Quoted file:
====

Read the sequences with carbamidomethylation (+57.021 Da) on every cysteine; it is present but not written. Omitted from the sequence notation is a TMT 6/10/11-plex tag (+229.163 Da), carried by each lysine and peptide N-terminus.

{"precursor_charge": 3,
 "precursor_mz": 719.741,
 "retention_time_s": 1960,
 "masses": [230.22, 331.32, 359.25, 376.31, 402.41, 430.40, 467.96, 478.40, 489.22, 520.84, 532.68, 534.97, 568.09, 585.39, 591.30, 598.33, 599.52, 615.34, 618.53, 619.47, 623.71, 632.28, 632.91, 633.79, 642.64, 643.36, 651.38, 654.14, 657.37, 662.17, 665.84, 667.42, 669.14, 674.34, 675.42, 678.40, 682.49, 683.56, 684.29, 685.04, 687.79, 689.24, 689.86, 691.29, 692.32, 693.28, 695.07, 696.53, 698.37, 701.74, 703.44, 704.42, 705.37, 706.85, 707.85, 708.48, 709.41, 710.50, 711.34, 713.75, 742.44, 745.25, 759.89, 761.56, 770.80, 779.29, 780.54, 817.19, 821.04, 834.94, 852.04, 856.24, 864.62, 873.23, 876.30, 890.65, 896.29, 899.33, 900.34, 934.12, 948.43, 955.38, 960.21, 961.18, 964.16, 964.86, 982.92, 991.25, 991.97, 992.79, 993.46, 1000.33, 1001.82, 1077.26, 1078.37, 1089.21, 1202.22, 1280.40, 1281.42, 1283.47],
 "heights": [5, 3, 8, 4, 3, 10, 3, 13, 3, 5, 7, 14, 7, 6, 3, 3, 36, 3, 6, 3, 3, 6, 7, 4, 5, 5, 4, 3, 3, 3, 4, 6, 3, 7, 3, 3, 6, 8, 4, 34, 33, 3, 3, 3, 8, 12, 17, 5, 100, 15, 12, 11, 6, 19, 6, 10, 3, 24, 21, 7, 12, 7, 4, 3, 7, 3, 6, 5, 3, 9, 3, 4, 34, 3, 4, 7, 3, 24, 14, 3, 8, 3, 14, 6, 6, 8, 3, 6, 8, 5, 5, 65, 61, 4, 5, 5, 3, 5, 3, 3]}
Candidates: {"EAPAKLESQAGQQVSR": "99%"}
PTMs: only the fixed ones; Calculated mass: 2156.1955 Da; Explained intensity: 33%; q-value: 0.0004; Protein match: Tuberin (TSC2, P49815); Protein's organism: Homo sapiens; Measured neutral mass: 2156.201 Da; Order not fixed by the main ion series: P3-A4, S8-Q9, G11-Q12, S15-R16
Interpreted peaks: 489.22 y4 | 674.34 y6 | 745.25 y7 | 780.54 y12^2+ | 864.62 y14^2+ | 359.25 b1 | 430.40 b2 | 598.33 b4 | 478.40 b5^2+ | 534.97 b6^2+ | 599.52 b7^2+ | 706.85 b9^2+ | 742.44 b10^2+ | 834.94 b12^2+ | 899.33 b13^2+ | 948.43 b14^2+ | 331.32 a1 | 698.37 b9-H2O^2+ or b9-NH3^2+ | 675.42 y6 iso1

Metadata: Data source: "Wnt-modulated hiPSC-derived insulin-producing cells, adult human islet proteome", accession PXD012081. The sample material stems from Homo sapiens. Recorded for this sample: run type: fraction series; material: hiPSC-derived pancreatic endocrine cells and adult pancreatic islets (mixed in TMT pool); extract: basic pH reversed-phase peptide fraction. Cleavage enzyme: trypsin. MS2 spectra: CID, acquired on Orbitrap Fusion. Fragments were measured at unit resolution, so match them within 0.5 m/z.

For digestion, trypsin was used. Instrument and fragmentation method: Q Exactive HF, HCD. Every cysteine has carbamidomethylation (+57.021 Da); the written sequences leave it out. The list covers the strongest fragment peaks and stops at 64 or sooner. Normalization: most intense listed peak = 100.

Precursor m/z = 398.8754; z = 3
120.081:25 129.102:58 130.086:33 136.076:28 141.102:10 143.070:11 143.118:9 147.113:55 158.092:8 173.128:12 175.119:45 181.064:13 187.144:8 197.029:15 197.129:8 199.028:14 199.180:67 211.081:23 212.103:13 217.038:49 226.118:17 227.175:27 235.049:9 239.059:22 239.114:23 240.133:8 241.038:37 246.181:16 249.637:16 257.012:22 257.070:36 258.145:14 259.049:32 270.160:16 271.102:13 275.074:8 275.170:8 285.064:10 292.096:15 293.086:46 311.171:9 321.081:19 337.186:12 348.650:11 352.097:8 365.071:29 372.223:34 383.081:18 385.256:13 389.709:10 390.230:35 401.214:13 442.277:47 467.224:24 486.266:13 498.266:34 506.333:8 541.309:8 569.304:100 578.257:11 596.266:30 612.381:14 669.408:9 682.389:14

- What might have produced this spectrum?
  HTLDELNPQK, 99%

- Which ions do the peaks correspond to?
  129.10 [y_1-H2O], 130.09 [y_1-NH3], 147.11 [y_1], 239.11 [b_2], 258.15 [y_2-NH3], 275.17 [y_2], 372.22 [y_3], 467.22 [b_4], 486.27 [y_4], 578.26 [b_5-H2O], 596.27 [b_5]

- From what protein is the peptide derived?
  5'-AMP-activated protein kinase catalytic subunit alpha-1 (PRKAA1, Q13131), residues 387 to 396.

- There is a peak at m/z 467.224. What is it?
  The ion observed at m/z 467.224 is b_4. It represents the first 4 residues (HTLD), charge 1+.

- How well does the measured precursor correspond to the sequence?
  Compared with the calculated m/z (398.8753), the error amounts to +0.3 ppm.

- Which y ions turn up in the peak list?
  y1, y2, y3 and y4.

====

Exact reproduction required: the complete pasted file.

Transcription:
Read the sequences with carbamidomethylation (+57.021 Da) on every cysteine; it is present but not written. Omitted from the sequence notation is a TMT 6/10/11-plex tag (+229.163 Da), carried by each lysine and peptide N-terminus.

{"precursor_charge": 3,
 "precursor_mz": 719.741,
 "retention_time_s": 1960,
 "masses": [230.22, 331.32, 359.25, 376.31, 402.41, 430.40, 467.96, 478.40, 489.22, 520.84, 532.68, 534.97, 568.09, 585.39, 591.30, 598.33, 599.52, 615.34, 618.53, 619.47, 623.71, 632.28, 632.91, 633.79, 642.64, 643.36, 651.38, 654.14, 657.37, 662.17, 665.84, 667.42, 669.14, 674.34, 675.42, 678.40, 682.49, 683.56, 684.29, 685.04, 687.79, 689.24, 689.86, 691.29, 692.32, 693.28, 695.07, 696.53, 698.37, 701.74, 703.44, 704.42, 705.37, 706.85, 707.85, 708.48, 709.41, 710.50, 711.34, 713.75, 742.44, 745.25, 759.89, 761.56, 770.80, 779.29, 780.54, 817.19, 821.04, 834.94, 852.04, 856.24, 864.62, 873.23, 876.30, 890.65, 896.29, 899.33, 900.34, 934.12, 948.43, 955.38, 960.21, 961.18, 964.16, 964.86, 982.92, 991.25, 991.97, 992.79, 993.46, 1000.33, 1001.82, 1077.26, 1078.37, 1089.21, 1202.22, 1280.40, 1281.42, 1283.47],
 "heights": [5, 3, 8, 4, 3, 10, 3, 13, 3, 5, 7, 14, 7, 6, 3, 3, 36, 3, 6, 3, 3, 6, 7, 4, 5, 5, 4, 3, 3, 3, 4, 6, 3, 7, 3, 3, 6, 8, 4, 34, 33, 3, 3, 3, 8, 12, 17, 5, 100, 15, 12, 11, 6, 19, 6, 10, 3, 24, 21, 7, 12, 7, 4, 3, 7, 3, 6, 5, 3, 9, 3, 4, 34, 3, 4, 7, 3, 24, 14, 3, 8, 3, 14, 6, 6, 8, 3, 6, 8, 5, 5, 65, 61, 4, 5, 5, 3, 5, 3, 3]}
Candidates: {"EAPAKLESQAGQQVSR": "99%"}
PTMs: only the fixed ones; Calculated mass: 2156.1955 Da; Explained intensity: 33%; q-value: 0.0004; Protein match: Tuberin (TSC2, P49815); Protein's organism: Homo sapiens; Measured neutral mass: 2156.201 Da; Order not fixed by the main ion series: P3-A4, S8-Q9, G11-Q12, S15-R16
Interpreted peaks: 489.22 y4 | 674.34 y6 | 745.25 y7 | 780.54 y12^2+ | 864.62 y14^2+ | 359.25 b1 | 430.40 b2 | 598.33 b4 | 478.40 b5^2+ | 534.97 b6^2+ | 599.52 b7^2+ | 706.85 b9^2+ | 742.44 b10^2+ | 834.94 b12^2+ | 899.33 b13^2+ | 948.43 b14^2+ | 331.32 a1 | 698.37 b9-H2O^2+ or b9-NH3^2+ | 675.42 y6 iso1

Metadata: Data source: "Wnt-modulated hiPSC-derived insulin-producing cells, adult human islet proteome", accession PXD012081. The sample material stems from Homo sapiens. Recorded for this sample: run type: fraction series; material: hiPSC-derived pancreatic endocrine cells and adult pancreatic islets (mixed in TMT pool); extract: basic pH reversed-phase peptide fraction. Cleavage enzyme: trypsin. MS2 spectra: CID, acquired on Orbitrap Fusion. Fragments were measured at unit resolution, so match them within 0.5 m/z.

For digestion, trypsin was used. Instrument and fragmentation method: Q Exactive HF, HCD. Every cysteine has carbamidomethylation (+57.021 Da); the written sequences leave it out. The list covers the strongest fragment peaks and stops at 64 or sooner. Normalization: most intense listed peak = 100.

Precursor m/z = 398.8754; z = 3
120.081:25 129.102:58 130.086:33 136.076:28 141.102:10 143.070:11 143.118:9 147.113:55 158.092:8 173.128:12 175.119:45 181.064:13 187.144:8 197.029:15 197.129:8 199.028:14 199.180:67 211.081:23 212.103:13 217.038:49 226.118:17 227.175:27 235.049:9 239.059:22 239.114:23 240.133:8 241.038:37 246.181:16 249.637:16 257.012:22 257.070:36 258.145:14 259.049:32 270.160:16 271.102:13 275.074:8 275.170:8 285.064:10 292.096:15 293.086:46 311.171:9 321.081:19 337.186:12 348.650:11 352.097:8 365.071:29 372.223:34 383.081:18 385.256:13 389.709:10 390.230:35 401.214:13 442.277:47 467.224:24 486.266:13 498.266:34 506.333:8 541.309:8 569.304:100 578.257:11 596.266:30 612.381:14 669.408:9 682.389:14

- What might have produced this spectrum?
  HTLDELNPQK, 99%

- Which ions do the peaks correspond to?
  129.10 [y_1-H2O], 130.09 [y_1-NH3], 147.11 [y_1], 239.11 [b_2], 258.15 [y_2-NH3], 275.17 [y_2], 372.22 [y_3], 467.22 [b_4], 486.27 [y_4], 578.26 [b_5-H2O], 596.27 [b_5]

- From what protein is the peptide derived?
  5'-AMP-activated protein kinase catalytic subunit alpha-1 (PRKAA1, Q13131), residues 387 to 396.

- There is a peak at m/z 467.224. What is it?
  The ion observed at m/z 467.224 is b_4. It represents the first 4 residues (HTLD), charge 1+.

- How well does the measured precursor correspond to the sequence?
  Compared with the calculated m/z (398.8753), the error amounts to +0.3 ppm.

- Which y ions turn up in the peak list?
  y1, y2, y3 and y4.